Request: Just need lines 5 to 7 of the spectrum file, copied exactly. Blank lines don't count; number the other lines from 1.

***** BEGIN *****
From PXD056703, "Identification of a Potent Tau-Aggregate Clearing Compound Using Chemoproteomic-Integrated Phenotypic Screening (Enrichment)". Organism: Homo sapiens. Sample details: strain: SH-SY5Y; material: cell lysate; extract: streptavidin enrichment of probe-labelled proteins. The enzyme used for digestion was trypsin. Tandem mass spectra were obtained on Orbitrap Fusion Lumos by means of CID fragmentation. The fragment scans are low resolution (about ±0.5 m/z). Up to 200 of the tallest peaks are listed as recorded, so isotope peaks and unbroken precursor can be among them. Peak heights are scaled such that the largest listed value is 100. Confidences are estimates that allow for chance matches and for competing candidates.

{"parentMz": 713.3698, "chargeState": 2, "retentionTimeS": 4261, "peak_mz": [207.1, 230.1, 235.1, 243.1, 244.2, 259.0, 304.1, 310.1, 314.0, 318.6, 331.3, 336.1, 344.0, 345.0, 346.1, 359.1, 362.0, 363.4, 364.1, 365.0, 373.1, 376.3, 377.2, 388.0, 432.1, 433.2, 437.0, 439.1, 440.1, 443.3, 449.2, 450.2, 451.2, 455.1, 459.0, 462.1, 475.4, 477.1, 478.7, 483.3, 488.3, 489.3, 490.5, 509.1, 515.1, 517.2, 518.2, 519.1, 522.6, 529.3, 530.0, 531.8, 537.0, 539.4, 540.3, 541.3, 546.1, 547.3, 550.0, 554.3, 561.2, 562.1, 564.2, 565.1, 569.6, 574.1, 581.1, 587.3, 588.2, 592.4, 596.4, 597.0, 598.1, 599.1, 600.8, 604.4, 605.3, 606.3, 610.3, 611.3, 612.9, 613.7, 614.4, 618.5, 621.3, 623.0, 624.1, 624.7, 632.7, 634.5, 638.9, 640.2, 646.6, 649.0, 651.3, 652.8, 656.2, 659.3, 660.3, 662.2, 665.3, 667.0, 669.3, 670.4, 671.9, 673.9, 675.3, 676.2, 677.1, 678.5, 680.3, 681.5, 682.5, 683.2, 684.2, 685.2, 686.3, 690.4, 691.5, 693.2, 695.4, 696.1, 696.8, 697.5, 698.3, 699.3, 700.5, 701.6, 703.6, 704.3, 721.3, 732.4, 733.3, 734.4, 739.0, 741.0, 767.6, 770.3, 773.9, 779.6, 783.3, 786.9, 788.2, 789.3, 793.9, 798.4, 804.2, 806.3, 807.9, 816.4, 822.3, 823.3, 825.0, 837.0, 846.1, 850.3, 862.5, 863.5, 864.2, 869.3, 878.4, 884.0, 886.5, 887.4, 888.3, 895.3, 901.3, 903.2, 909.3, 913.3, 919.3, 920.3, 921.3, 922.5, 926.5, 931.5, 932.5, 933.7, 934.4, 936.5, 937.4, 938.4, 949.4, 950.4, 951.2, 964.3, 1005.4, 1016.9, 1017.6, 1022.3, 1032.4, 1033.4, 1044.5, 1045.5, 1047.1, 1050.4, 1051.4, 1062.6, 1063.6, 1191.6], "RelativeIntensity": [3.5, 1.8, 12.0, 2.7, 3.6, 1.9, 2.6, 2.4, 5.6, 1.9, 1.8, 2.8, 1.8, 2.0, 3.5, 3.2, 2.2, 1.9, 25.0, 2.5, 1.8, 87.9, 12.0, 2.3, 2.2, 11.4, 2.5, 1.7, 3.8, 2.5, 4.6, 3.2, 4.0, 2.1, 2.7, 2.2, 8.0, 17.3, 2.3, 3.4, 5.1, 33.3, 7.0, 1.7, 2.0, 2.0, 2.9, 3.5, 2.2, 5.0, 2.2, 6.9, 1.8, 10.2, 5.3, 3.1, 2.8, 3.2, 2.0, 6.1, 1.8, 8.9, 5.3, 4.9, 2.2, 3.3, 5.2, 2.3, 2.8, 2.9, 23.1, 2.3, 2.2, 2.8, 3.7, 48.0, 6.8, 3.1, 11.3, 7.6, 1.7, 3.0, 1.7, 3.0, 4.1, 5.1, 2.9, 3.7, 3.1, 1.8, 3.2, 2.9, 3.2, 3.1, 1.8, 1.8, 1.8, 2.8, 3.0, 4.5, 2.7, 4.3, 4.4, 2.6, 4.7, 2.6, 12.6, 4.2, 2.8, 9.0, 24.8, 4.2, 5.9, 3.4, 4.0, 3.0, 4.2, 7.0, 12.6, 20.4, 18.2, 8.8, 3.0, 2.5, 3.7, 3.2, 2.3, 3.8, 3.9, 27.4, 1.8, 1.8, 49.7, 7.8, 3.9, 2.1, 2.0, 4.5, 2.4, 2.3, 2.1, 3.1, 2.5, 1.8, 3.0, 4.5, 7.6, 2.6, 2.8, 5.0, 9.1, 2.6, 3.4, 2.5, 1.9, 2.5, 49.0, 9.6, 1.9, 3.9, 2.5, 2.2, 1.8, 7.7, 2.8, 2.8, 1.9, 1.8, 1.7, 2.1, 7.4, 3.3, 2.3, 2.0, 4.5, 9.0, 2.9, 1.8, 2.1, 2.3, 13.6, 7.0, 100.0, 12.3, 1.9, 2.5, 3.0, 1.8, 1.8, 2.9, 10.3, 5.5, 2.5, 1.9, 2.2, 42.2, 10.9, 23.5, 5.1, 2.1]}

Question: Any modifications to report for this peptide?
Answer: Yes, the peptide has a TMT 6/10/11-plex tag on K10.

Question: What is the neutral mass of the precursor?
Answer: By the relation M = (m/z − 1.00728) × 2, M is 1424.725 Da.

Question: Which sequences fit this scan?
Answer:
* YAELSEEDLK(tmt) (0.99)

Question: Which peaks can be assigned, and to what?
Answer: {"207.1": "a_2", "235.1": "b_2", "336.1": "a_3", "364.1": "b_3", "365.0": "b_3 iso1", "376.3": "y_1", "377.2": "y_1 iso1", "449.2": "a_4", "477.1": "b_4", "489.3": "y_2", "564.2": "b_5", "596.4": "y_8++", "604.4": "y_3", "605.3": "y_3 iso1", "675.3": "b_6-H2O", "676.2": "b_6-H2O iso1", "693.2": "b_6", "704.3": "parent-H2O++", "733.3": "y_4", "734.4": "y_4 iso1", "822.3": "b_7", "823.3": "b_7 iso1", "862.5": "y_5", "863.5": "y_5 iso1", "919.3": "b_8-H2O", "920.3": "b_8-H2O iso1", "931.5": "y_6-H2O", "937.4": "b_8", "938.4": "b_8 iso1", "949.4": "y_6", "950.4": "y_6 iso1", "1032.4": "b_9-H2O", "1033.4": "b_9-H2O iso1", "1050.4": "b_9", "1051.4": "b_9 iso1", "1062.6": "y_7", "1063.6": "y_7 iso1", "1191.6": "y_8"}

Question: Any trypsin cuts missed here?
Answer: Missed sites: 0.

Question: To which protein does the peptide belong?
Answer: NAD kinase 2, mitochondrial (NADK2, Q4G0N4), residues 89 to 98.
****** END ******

Question: What is the neutral mass of the precursor?
Answer: By the relation M = (m/z − 1.00728) × 2, M is 1424.725 Da.

Question: Which sequences fit this scan?